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The Great Jewish American Novel

Leah Milstein

I opened a new document and hit ‘File, Save As’: The Great Jewish American Novel 1.doc. Success coursed through my veins. My novel had begun

Wednesday, February 01, 2017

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MIND GAMES Pulling up the document on my computer, I tried to ease myself back into the story’s setting, and the protagonist’s mind. Oh, I knew what the story would be about; I just needed to get into the right mode. The right frame of mind. I needed another coffee

"W rite a novel? You can’t even write a coherent grocery list!”

I waved off all the skeptics. After being a full-time working mother for over a decade, juggling the long hours away from home (and late evenings at the computer to meet deadlines) with laundry, cooking, homework, and raising a houseful of active young children, I was eagerly anticipating my new role. With the birth of my new baby, I traded my working-mommy card for the stay-at-home one, with the plan to finally pen my Great Jewish American Novel.

I’ve always loved to write, but finding the time between catching the 8:01 a.m. bus to the office and matching 326 pairs of socks (believe it or not, none of them had a partner) was tricky. But now things were different. “I’ll have hours to write while the baby naps and the older kids are in school,” I assured everyone — and myself.

My extended maternity leave was used to learn the ropes of being a full-time SAHM. It mostly included new balabusta-dig experiences such as making the beds, trying new recipes — I finally made the Duncan Hines chocolate cake I’d heard so much about — and matching socks. The latter because the 30-gallon plastic storage bin holding all the unmatched socks was full, and one of the first lifestyle changes we had to make when I stopped working was to cut the sock budget.

However, once I was settled in my new role, and had the baby on a predictable enough schedule of one to three naps a day ranging from 15 minutes to two blissful hours (when in the car), I was ready to launch my writing career.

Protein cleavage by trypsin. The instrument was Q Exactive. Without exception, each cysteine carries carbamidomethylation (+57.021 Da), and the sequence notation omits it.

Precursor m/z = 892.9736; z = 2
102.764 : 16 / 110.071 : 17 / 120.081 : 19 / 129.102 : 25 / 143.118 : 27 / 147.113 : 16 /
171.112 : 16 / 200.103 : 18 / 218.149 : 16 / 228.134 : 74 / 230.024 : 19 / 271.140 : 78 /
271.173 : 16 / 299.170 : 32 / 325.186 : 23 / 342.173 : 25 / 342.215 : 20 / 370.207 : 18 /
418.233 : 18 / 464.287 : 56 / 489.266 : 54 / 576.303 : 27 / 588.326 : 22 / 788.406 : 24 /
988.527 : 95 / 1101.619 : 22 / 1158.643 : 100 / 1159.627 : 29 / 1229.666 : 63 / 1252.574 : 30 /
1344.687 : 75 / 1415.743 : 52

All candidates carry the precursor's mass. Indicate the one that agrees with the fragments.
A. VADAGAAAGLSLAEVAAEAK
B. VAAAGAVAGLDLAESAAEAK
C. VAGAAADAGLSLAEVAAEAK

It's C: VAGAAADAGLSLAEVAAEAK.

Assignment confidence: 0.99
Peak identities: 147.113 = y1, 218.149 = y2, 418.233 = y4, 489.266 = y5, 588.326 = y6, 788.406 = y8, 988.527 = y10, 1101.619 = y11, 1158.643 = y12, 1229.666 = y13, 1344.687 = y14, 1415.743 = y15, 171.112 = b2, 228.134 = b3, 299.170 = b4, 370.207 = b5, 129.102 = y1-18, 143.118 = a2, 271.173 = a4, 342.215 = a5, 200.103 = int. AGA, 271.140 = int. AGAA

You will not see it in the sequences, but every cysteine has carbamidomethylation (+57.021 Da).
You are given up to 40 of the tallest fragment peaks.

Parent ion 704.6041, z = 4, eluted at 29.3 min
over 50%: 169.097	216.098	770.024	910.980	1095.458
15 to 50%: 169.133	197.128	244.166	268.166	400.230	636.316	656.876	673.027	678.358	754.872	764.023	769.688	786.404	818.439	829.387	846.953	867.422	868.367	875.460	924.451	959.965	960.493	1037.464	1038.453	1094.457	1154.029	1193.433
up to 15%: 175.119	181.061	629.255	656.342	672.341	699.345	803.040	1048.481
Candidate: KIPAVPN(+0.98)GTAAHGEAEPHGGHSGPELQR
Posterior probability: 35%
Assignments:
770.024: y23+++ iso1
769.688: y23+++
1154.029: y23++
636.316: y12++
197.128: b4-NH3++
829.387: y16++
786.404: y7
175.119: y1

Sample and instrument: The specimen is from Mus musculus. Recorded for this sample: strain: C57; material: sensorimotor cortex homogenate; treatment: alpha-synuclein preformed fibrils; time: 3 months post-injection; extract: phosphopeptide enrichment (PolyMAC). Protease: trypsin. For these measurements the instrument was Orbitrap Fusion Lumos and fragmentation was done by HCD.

“You have to set clear boundaries,” counseled my friend Ilana, who has successfully worked from home for years. “Set your schedule and stick to it. No interruptions. For example, between nine thirty and two every day, I don’t leave my desk. My babysitter takes care of the baby and anything else going on during those hours. After two, I’m Mommy. I leave the study, close the door, and don’t walk back in until the next morning. Be disciplined.”

Well, obviously, my situation was a little different, and I could afford to be more flexible. Plus, I didn’t have a babysitter. She had a good point, though, so I set aside the morning nap as writing time. Monday, the first day of my new career dawned, along with the baby’s nine o’clock checkup, stealing the morning nap. I know, I know, rookie mistake, but I was so used to booking the first appointment so I could run to work. No worries, the world had waited ten years for my masterpiece, it would wait another day. Or two. (Tuesday was the 30-second-nap kind of day.)

Wednesday morning, 9:28 a.m. We were in naptime mode (the baby, not me).

I glanced around for Mrs. Fisher’s writing guide, but my son must have taken it back to school. I sighed. For the tuition I paid, I should have at least gotten two copies

I was filled with purpose, resolve, and determination. I ignored the breakfast dishes in the sink and the sticky orange juice imprints on the floor. I did throw in a load of laundry. I figured the washing machine might as well work while I did. I finally settled at my workstation with my second cup of coffee. (Okay, I grabbed a granola bar, too. Cost me just a minute. It’s not like I was getting paid for my time.)

I opened a new document, hit File, Save As, “The Great Jewish American Novel 1.doc.”

Success coursed through my veins. I had arrived. My novel had begun!

My writing instructor had said, “The opening sentence should grab your readers’ attention. Start with dialogue, or a dramatic scene. Make an entrance. Be descriptive, use your senses. Let the readers see the scene, hear the noise!” Mrs. Fisher was actually my son’s fourth-grade English teacher, but with the number of hours of homework I had supervised, and the considerable tuition I had paid, I felt justified in using her writing outlines as my guide.

I hit Save again, just to be safe, and my fingers itched to begin.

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